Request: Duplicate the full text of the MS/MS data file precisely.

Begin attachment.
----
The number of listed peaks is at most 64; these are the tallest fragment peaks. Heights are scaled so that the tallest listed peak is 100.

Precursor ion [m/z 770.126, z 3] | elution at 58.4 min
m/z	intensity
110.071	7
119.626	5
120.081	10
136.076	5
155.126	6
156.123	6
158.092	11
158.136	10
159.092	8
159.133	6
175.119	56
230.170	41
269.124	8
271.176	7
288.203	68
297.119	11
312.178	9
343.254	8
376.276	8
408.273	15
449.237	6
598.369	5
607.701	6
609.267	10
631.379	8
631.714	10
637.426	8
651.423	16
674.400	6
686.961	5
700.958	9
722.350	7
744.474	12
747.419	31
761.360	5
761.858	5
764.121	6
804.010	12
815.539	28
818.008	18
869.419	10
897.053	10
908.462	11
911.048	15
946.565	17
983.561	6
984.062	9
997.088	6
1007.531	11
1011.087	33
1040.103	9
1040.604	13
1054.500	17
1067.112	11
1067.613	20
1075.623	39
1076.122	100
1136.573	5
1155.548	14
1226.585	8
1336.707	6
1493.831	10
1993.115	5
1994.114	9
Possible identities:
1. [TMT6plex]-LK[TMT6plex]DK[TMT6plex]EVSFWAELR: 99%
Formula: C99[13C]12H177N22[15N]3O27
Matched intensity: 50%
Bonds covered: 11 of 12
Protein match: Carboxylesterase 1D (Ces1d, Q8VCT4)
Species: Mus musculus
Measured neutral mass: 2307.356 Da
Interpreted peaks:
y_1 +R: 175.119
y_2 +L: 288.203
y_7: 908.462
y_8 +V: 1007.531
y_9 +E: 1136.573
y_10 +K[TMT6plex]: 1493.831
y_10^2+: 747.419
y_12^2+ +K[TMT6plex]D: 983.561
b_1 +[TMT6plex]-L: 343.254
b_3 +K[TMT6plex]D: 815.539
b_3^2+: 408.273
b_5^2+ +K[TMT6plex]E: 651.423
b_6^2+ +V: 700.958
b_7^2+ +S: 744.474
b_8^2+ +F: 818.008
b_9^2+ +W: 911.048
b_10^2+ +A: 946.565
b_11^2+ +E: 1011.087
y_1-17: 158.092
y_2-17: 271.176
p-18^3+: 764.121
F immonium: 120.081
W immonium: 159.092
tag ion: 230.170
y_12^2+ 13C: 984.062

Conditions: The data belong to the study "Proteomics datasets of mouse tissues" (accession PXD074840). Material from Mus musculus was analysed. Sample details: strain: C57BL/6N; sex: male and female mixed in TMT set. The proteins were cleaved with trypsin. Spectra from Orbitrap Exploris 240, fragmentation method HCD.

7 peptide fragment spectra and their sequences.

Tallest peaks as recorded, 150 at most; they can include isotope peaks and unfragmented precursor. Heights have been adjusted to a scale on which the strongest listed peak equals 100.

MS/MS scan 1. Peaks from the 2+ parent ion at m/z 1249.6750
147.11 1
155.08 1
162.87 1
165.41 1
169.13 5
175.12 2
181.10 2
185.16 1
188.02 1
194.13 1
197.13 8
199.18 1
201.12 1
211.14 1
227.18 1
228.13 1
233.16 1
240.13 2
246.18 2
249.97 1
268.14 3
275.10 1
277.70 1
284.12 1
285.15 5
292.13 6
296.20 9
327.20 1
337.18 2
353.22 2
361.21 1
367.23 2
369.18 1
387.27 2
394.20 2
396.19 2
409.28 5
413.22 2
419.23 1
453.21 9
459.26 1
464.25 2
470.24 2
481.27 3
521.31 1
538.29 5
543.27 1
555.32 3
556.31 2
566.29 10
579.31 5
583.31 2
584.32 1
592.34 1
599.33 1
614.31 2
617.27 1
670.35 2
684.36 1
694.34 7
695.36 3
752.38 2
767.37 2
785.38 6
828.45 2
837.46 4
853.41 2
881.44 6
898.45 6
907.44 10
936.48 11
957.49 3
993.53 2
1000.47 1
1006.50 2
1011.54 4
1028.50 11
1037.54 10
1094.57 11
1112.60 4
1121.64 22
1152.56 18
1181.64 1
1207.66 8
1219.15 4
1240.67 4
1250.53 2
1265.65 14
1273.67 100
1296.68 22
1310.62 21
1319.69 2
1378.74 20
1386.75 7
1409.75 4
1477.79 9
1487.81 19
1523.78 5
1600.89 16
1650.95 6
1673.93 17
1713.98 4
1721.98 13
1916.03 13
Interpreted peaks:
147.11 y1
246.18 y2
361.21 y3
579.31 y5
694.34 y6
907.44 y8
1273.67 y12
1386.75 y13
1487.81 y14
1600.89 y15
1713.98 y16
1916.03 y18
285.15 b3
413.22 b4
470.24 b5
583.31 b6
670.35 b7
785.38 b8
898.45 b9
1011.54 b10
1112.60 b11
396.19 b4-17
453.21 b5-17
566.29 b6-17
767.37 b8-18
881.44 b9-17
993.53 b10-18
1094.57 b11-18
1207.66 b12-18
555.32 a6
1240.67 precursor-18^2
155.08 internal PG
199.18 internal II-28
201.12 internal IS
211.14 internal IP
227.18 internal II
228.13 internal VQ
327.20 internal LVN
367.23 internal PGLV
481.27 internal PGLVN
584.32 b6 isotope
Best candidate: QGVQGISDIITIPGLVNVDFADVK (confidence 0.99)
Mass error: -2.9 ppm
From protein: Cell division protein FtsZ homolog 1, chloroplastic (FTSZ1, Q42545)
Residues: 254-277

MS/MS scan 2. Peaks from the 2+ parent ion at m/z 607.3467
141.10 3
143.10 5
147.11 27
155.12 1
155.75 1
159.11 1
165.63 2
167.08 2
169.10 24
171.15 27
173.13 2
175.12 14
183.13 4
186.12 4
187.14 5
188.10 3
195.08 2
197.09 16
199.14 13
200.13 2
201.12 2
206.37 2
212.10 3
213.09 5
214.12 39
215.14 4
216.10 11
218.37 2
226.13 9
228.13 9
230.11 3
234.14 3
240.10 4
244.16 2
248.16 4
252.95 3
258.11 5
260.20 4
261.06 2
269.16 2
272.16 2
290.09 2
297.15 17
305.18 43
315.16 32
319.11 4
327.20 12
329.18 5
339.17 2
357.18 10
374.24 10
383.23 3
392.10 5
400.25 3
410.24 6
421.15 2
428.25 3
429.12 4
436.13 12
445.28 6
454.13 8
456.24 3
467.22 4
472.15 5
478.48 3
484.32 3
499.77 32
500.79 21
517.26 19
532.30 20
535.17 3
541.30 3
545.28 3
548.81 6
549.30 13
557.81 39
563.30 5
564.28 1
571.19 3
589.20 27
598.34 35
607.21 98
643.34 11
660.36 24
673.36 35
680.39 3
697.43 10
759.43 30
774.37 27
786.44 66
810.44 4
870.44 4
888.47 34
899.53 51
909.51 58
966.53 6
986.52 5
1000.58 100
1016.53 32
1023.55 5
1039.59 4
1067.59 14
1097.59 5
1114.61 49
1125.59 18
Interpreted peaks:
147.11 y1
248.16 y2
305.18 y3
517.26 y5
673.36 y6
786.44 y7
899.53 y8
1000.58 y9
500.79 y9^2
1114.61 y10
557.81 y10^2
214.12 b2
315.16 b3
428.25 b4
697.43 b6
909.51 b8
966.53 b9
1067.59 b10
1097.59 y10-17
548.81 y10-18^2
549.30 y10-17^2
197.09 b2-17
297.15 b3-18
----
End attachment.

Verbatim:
The number of listed peaks is at most 64; these are the tallest fragment peaks. Heights are scaled so that the tallest listed peak is 100.

Precursor ion [m/z 770.126, z 3] | elution at 58.4 min
m/z	intensity
110.071	7
119.626	5
120.081	10
136.076	5
155.126	6
156.123	6
158.092	11
158.136	10
159.092	8
159.133	6
175.119	56
230.170	41
269.124	8
271.176	7
288.203	68
297.119	11
312.178	9
343.254	8
376.276	8
408.273	15
449.237	6
598.369	5
607.701	6
609.267	10
631.379	8
631.714	10
637.426	8
651.423	16
674.400	6
686.961	5
700.958	9
722.350	7
744.474	12
747.419	31
761.360	5
761.858	5
764.121	6
804.010	12
815.539	28
818.008	18
869.419	10
897.053	10
908.462	11
911.048	15
946.565	17
983.561	6
984.062	9
997.088	6
1007.531	11
1011.087	33
1040.103	9
1040.604	13
1054.500	17
1067.112	11
1067.613	20
1075.623	39
1076.122	100
1136.573	5
1155.548	14
1226.585	8
1336.707	6
1493.831	10
1993.115	5
1994.114	9
Possible identities:
1. [TMT6plex]-LK[TMT6plex]DK[TMT6plex]EVSFWAELR: 99%
Formula: C99[13C]12H177N22[15N]3O27
Matched intensity: 50%
Bonds covered: 11 of 12
Protein match: Carboxylesterase 1D (Ces1d, Q8VCT4)
Species: Mus musculus
Measured neutral mass: 2307.356 Da
Interpreted peaks:
y_1 +R: 175.119
y_2 +L: 288.203
y_7: 908.462
y_8 +V: 1007.531
y_9 +E: 1136.573
y_10 +K[TMT6plex]: 1493.831
y_10^2+: 747.419
y_12^2+ +K[TMT6plex]D: 983.561
b_1 +[TMT6plex]-L: 343.254
b_3 +K[TMT6plex]D: 815.539
b_3^2+: 408.273
b_5^2+ +K[TMT6plex]E: 651.423
b_6^2+ +V: 700.958
b_7^2+ +S: 744.474
b_8^2+ +F: 818.008
b_9^2+ +W: 911.048
b_10^2+ +A: 946.565
b_11^2+ +E: 1011.087
y_1-17: 158.092
y_2-17: 271.176
p-18^3+: 764.121
F immonium: 120.081
W immonium: 159.092
tag ion: 230.170
y_12^2+ 13C: 984.062

Conditions: The data belong to the study "Proteomics datasets of mouse tissues" (accession PXD074840). Material from Mus musculus was analysed. Sample details: strain: C57BL/6N; sex: male and female mixed in TMT set. The proteins were cleaved with trypsin. Spectra from Orbitrap Exploris 240, fragmentation method HCD.

7 peptide fragment spectra and their sequences.

Tallest peaks as recorded, 150 at most; they can include isotope peaks and unfragmented precursor. Heights have been adjusted to a scale on which the strongest listed peak equals 100.

MS/MS scan 1. Peaks from the 2+ parent ion at m/z 1249.6750
147.11 1
155.08 1
162.87 1
165.41 1
169.13 5
175.12 2
181.10 2
185.16 1
188.02 1
194.13 1
197.13 8
199.18 1
201.12 1
211.14 1
227.18 1
228.13 1
233.16 1
240.13 2
246.18 2
249.97 1
268.14 3
275.10 1
277.70 1
284.12 1
285.15 5
292.13 6
296.20 9
327.20 1
337.18 2
353.22 2
361.21 1
367.23 2
369.18 1
387.27 2
394.20 2
396.19 2
409.28 5
413.22 2
419.23 1
453.21 9
459.26 1
464.25 2
470.24 2
481.27 3
521.31 1
538.29 5
543.27 1
555.32 3
556.31 2
566.29 10
579.31 5
583.31 2
584.32 1
592.34 1
599.33 1
614.31 2
617.27 1
670.35 2
684.36 1
694.34 7
695.36 3
752.38 2
767.37 2
785.38 6
828.45 2
837.46 4
853.41 2
881.44 6
898.45 6
907.44 10
936.48 11
957.49 3
993.53 2
1000.47 1
1006.50 2
1011.54 4
1028.50 11
1037.54 10
1094.57 11
1112.60 4
1121.64 22
1152.56 18
1181.64 1
1207.66 8
1219.15 4
1240.67 4
1250.53 2
1265.65 14
1273.67 100
1296.68 22
1310.62 21
1319.69 2
1378.74 20
1386.75 7
1409.75 4
1477.79 9
1487.81 19
1523.78 5
1600.89 16
1650.95 6
1673.93 17
1713.98 4
1721.98 13
1916.03 13
Interpreted peaks:
147.11 y1
246.18 y2
361.21 y3
579.31 y5
694.34 y6
907.44 y8
1273.67 y12
1386.75 y13
1487.81 y14
1600.89 y15
1713.98 y16
1916.03 y18
285.15 b3
413.22 b4
470.24 b5
583.31 b6
670.35 b7
785.38 b8
898.45 b9
1011.54 b10
1112.60 b11
396.19 b4-17
453.21 b5-17
566.29 b6-17
767.37 b8-18
881.44 b9-17
993.53 b10-18
1094.57 b11-18
1207.66 b12-18
555.32 a6
1240.67 precursor-18^2
155.08 internal PG
199.18 internal II-28
201.12 internal IS
211.14 internal IP
227.18 internal II
228.13 internal VQ
327.20 internal LVN
367.23 internal PGLV
481.27 internal PGLVN
584.32 b6 isotope
Best candidate: QGVQGISDIITIPGLVNVDFADVK (confidence 0.99)
Mass error: -2.9 ppm
From protein: Cell division protein FtsZ homolog 1, chloroplastic (FTSZ1, Q42545)
Residues: 254-277

MS/MS scan 2. Peaks from the 2+ parent ion at m/z 607.3467
141.10 3
143.10 5
147.11 27
155.12 1
155.75 1
159.11 1
165.63 2
167.08 2
169.10 24
171.15 27
173.13 2
175.12 14
183.13 4
186.12 4
187.14 5
188.10 3
195.08 2
197.09 16
199.14 13
200.13 2
201.12 2
206.37 2
212.10 3
213.09 5
214.12 39
215.14 4
216.10 11
218.37 2
226.13 9
228.13 9
230.11 3
234.14 3
240.10 4
244.16 2
248.16 4
252.95 3
258.11 5
260.20 4
261.06 2
269.16 2
272.16 2
290.09 2
297.15 17
305.18 43
315.16 32
319.11 4
327.20 12
329.18 5
339.17 2
357.18 10
374.24 10
383.23 3
392.10 5
400.25 3
410.24 6
421.15 2
428.25 3
429.12 4
436.13 12
445.28 6
454.13 8
456.24 3
467.22 4
472.15 5
478.48 3
484.32 3
499.77 32
500.79 21
517.26 19
532.30 20
535.17 3
541.30 3
545.28 3
548.81 6
549.30 13
557.81 39
563.30 5
564.28 1
571.19 3
589.20 27
598.34 35
607.21 98
643.34 11
660.36 24
673.36 35
680.39 3
697.43 10
759.43 30
774.37 27
786.44 66
810.44 4
870.44 4
888.47 34
899.53 51
909.51 58
966.53 6
986.52 5
1000.58 100
1016.53 32
1023.55 5
1039.59 4
1067.59 14
1097.59 5
1114.61 49
1125.59 18
Interpreted peaks:
147.11 y1
248.16 y2
305.18 y3
517.26 y5
673.36 y6
786.44 y7
899.53 y8
1000.58 y9
500.79 y9^2
1114.61 y10
557.81 y10^2
214.12 b2
315.16 b3
428.25 b4
697.43 b6
909.51 b8
966.53 b9
1067.59 b10
1097.59 y10-17
548.81 y10-18^2
549.30 y10-17^2
197.09 b2-17
297.15 b3-18